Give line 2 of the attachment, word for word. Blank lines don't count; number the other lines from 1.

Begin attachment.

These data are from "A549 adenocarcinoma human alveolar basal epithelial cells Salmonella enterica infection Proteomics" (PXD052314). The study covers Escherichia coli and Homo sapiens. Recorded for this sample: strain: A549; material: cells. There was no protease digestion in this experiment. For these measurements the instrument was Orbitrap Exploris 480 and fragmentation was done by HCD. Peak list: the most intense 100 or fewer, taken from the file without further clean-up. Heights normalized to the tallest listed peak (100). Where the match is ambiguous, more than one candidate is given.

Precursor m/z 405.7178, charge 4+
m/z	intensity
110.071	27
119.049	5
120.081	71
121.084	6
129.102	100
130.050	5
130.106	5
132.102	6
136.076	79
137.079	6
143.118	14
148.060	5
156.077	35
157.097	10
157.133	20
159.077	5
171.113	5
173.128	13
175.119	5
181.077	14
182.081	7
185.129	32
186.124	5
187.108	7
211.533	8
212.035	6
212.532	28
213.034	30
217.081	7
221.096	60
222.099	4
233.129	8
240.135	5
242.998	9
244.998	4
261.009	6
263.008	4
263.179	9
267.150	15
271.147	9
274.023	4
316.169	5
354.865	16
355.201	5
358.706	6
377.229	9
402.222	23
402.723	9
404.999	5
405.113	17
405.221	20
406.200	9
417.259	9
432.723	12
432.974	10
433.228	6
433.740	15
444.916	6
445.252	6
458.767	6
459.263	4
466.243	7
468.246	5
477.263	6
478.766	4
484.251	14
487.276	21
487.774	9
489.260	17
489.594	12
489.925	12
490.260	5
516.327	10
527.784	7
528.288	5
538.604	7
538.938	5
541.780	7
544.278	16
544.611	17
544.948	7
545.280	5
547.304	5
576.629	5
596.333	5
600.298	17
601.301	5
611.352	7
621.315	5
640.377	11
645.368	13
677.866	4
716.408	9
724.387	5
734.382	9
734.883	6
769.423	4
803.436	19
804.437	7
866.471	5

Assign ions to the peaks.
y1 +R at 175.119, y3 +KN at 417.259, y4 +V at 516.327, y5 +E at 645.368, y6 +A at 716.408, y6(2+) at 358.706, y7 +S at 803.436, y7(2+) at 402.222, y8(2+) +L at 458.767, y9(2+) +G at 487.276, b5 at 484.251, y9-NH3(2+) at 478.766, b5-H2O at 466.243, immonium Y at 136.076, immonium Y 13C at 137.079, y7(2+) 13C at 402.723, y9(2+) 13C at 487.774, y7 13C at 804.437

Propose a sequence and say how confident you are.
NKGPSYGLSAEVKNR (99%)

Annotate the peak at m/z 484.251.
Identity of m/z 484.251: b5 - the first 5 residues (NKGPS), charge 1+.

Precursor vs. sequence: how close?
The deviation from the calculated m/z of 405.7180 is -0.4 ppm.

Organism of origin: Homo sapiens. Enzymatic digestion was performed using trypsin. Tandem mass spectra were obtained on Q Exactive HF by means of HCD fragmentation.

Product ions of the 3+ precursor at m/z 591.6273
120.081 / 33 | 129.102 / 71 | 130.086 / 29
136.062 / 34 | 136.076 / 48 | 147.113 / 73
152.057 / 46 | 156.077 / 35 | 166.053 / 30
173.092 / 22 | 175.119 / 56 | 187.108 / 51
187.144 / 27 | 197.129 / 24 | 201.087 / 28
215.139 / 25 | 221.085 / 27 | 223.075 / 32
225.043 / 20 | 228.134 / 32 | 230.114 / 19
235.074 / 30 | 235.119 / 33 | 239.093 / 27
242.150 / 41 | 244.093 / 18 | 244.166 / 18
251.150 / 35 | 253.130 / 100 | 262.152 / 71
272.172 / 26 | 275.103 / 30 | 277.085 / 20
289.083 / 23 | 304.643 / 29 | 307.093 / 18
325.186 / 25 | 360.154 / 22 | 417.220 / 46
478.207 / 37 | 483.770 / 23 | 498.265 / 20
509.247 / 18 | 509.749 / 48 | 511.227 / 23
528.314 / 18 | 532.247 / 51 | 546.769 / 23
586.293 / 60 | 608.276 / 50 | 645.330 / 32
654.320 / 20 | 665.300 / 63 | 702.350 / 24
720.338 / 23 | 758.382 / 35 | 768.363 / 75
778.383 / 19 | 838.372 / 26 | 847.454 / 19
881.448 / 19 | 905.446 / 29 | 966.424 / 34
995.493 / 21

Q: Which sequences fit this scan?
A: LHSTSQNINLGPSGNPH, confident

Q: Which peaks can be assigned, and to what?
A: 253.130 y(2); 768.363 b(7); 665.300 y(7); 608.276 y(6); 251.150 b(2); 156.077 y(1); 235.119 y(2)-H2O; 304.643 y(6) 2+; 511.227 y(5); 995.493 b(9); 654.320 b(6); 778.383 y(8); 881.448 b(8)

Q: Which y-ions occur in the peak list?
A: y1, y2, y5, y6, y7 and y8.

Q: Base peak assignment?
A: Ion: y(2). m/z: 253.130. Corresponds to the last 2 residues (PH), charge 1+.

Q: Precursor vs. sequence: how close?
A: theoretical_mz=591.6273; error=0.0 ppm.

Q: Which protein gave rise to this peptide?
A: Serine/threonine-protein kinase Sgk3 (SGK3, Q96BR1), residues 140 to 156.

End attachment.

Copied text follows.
Precursor m/z 405.7178, charge 4+